SIAMANTO ACADEMY —Meets every second Saturday of the month at the Hovnanian School, 817 River Road, New Milford, New Jersey. For information: or 212-689-7810. NEW TERM BEGINS SEPTEMBER 10.

September 11 —Picnic Festival sponsored by St. Gregory Church, of Merrimack Valley, noon to 5:30 pm, 158 Main Street, North Andover, Massachusetts. Music by Leon Janikian, John Berberian, Jason Naroian, and John Arzigian. Celebrating Feast of the Exaltation of the Holy Cross. Shish, losh, chicken kebab, vegetarian dinners, take-out; family games and activities. Information: or 978-685-5038.

September 11—Annual Picnic of St. Stephen Church (New Britain/Hartford), at the Knights of Columbus Club in Unionville, Connecticut. Music by Mugrditchian Ensemble. Enjoy the day with family, friends, and lot of good food. The Divine Liturgy will take place at the picnic facility at 10 am. Picnic will follow the services. Dress is casual.

September 11—Presentation and dinner sponsored by the local ARS “Reubena” chapter on the “Armenian language and School: History and Importance.” The speaker is Fr. Torkom Chorbajian, pastor of St. Gregory the Illuminator Church, Granite City, Illinois.

September 18—Anniversary Dinner & Program of St. Gregory the Illuminator Church, Granite City, Illinois, hosted by the Ladies Guild.

October 2—Retirement Banquet in honor of Archpriest Fr. Gomidas Baghsarian, Pastor of Sts. Vartanantz Church, Providence, Rhode Island, under the auspices of His Eminence Archbishop Oshagan Choloyan. Reception 2 pm; dinner 3 pm at Crowne Plaza at the Crossings, Warwick, Rhode Island. Donation $75 per person. For information or reservations contact Ramon Zorabedian at 401-884-6626 or Margaret Stepanian at 401-272-3183.

October 6 —Shadoyan Fashion Show “Exclusive Collection” of Evening Gowns and “Reincarnation” Armenian National Costumes. Sponsored by ARS Eastern USA. Details to follow.

October 9 —Eastern Prelacy celebrates the 20th anniversary of election and consecration of His Holiness Aram I. Pontifical Divine Liturgy at Sts. Vartanantz Church, 461 Bergen Boulevard, Ridgefield, New Jersey, with participation of regional parishes. Special cultural program prepared specifically for this occasion at the Marriott at Glenpointe, Teaneck, New Jersey, followed with a banquet and anniversary celebration. This event will be the singular celebration honoring His Holiness within the Eastern Prelacy.

October 22 —Armenian Friends of America presents Hye Kef 5, a 5-hour dance, 7 pm to midnight with buffet; Andover Windham, 123 Old River Road, featuring musicians Onnik and Ara Dinkjian, Johnny Berberian, Mal Barsamian, Jason Naroian and Paul Mooradian, with proceeds benefiting area Armenian churches. Advance tickets before September 1, $55, call either John Arzigian (603) 560-3826; Sharke Der Apkarian, (978) 808-0598; Lucy Sirmaian, (978) 683-9121, or Peter Gulezian, (978) 375-1616.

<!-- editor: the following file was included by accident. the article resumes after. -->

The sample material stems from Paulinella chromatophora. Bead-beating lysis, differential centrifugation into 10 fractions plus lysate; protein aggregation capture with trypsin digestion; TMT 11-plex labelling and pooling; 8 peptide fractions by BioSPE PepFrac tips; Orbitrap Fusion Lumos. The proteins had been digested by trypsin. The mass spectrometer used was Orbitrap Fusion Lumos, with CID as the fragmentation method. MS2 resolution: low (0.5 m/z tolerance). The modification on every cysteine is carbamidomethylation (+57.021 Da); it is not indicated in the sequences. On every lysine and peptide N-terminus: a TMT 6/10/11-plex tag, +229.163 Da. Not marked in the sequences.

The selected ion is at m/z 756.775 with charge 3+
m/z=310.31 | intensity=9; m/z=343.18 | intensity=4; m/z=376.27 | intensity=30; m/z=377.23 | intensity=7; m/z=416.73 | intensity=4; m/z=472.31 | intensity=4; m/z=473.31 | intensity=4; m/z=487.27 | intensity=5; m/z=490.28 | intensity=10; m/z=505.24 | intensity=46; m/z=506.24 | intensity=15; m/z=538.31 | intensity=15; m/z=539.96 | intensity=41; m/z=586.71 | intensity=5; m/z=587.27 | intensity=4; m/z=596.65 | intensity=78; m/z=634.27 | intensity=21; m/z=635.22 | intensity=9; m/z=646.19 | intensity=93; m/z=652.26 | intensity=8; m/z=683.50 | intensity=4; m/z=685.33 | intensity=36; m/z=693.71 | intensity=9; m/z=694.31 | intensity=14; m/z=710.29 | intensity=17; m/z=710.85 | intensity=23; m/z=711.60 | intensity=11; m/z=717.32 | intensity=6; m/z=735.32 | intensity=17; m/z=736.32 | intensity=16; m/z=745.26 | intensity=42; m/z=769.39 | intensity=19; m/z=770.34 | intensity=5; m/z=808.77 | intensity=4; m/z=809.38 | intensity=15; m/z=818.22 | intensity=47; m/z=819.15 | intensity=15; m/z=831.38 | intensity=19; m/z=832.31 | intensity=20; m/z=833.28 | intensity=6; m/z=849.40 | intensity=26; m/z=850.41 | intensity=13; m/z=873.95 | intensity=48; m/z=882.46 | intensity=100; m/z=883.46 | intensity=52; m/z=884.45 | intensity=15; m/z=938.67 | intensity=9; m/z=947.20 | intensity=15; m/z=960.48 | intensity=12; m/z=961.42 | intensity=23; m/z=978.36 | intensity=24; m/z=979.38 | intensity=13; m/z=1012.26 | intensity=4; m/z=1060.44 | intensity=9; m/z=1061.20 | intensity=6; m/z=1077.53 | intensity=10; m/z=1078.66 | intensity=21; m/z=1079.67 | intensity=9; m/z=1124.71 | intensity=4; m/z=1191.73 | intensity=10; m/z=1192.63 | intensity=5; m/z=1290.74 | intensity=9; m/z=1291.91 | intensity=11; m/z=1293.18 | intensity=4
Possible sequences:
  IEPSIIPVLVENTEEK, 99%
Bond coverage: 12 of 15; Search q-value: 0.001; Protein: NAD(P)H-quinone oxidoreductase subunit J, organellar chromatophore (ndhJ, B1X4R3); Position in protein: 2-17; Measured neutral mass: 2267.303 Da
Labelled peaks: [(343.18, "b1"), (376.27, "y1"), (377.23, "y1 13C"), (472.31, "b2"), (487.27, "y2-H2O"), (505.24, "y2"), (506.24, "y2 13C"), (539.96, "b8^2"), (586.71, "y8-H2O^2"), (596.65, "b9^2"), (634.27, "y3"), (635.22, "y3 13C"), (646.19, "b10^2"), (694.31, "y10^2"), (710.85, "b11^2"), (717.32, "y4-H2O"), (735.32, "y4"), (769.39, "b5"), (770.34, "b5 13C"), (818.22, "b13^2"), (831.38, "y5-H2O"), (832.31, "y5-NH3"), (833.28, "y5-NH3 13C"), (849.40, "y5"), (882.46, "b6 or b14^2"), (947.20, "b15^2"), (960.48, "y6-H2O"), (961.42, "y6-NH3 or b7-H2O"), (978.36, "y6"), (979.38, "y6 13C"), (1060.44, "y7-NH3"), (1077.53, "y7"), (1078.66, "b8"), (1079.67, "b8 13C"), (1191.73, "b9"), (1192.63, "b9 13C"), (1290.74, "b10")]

October 22 —Save the date: Celebration of 40th anniversary of the Hovnanian School at Rockleigh Country Club, Rockleigh, New Jersey. Entertainment by Elie Berberian and Ensemble, featuring Steve Vosbikian and Raffi Massoyan. Honoree: Mr.  Aso O. Tavitian.

October 22—Armenian Friends of America presents Hye Kef 5, a 5-hour dance, 7 pm to midnight with buffet; Andover Windham, 123 Old River Road, featuring musicians Onnik and Ara Dinkjian, Johnny Berberian, Mal Barsamian, Jason Naroian and Paul Mooradian, with proceeds benefiting area Armenian churches. Advance tickets before September 1, $55, call either John Arzigian (603) 560-3826; Sharke Der Apkarian, (978) 808-0598; Lucy Sirmaian, (978) 683-9121, or Peter Gulezian, (978) 375-1616.

October 23 —Opening reception of joint photograph exhibit titled, “East Meets West,” compiled by Tom Vartabedian and Sona (Dulgarian) Gevorkian, featuring eclectic pictures of Armenia and Artsakh, 2-5 pm, at Armenian Museum of America (AMA), 65 Main Street, Watertown, Massachusetts, co-sponsored by Project SAVE Armenian Photograph Archives. Exhibit will be displayed through November.

November 4 & 5—60th Annual Bazaar, St. Stephen Church, Watertown, Massachusetts, 11 am to 9 pm at Armenian Cultural & Educational Center, 47 Nichols Avenue, Watertown. Meals served from 11:30 am to 8:30 pm (take-out available). Delicious meals including chicken, beef, and losh kebabs, kufteh, and kheyma dinners, Armenian pastries, Gourmet, Gift Shoppe, handmade arts and crafts, raffles, Attic Treasures. Live auction Friday and Saturday at 7 pm. For information: 617-924-7562.

November 4, 5, 6 —Annual Bazaar and Food Festival of Sts. Vartanantz Church, 461 Bergen Boulevard, Ridgefield, New Jersey. Live entertainment Friday and Saturday; children’s activities; vendors; homemade Manti, Kufte, Sou Buereg, Choreg, and more. Traditional Khavourma dinner on Sunday. Extensive Messe and dessert menu for your Thanksgiving table available for take-out.

November 12 and 13 —Armenian Fest 2016, Sts. Vartanantz Armenian Church, Providence, Rhode Island, presents Armenian Food Festival at Rhodes on the Pawtuxet, Broad Street, Cranston, Rhode Island. Chicken, losh, and shish kebab and kufta dinners. Armenian delicacies, dancing to live music, arts and crafts, flea market, gift baskets, children’s corner, country store, jewelry, hourly raffles. Armenian Dance Group will perform on Saturday and Sunday at 5 pm. Armenian food and pastry available all day. Saturday, noon to 9 pm; Sunday, noon to 8 pm. For information: or church office, (401) 831-6399.

The Armenian Prelacy 
Tel: 212-689-7810 ♦ Fax: 212-689-7168 ♦ Email: